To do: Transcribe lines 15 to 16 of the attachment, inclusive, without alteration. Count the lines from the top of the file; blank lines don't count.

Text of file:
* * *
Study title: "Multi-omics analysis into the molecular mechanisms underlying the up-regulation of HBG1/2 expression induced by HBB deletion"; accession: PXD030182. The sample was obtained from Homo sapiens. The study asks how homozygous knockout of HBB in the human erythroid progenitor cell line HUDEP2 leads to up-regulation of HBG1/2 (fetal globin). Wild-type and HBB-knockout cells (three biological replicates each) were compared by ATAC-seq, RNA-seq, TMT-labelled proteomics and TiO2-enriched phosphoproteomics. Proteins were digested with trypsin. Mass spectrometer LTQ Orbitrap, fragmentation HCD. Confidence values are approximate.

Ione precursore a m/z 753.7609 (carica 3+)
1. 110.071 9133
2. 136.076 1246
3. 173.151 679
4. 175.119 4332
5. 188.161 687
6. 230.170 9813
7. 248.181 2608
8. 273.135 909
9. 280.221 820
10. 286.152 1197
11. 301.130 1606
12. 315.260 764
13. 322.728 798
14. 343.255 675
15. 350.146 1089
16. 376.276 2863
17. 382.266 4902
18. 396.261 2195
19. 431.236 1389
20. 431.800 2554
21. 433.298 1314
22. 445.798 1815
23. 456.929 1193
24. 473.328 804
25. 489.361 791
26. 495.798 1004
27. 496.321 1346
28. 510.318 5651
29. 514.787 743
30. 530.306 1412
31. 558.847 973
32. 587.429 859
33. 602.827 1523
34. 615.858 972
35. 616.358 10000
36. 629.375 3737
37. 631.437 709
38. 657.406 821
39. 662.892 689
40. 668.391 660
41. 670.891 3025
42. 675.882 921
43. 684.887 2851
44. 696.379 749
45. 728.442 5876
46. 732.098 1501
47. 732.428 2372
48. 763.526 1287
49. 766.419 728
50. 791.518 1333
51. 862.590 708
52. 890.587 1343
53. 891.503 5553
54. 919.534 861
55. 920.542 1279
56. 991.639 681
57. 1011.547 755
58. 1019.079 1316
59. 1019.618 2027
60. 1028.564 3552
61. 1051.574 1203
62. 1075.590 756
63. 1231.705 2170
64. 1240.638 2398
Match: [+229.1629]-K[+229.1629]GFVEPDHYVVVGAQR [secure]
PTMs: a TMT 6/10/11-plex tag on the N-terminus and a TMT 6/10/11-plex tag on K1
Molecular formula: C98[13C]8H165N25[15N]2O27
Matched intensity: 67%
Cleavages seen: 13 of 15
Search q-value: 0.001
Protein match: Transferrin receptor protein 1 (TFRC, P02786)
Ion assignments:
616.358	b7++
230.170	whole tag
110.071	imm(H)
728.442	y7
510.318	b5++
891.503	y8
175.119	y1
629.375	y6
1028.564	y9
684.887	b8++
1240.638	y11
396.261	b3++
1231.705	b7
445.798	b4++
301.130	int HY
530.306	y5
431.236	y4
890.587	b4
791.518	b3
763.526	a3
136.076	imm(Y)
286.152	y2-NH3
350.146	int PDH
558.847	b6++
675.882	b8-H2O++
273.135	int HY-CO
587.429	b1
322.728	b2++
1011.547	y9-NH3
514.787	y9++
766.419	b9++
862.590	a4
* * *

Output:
13. 322.728 798
14. 343.255 675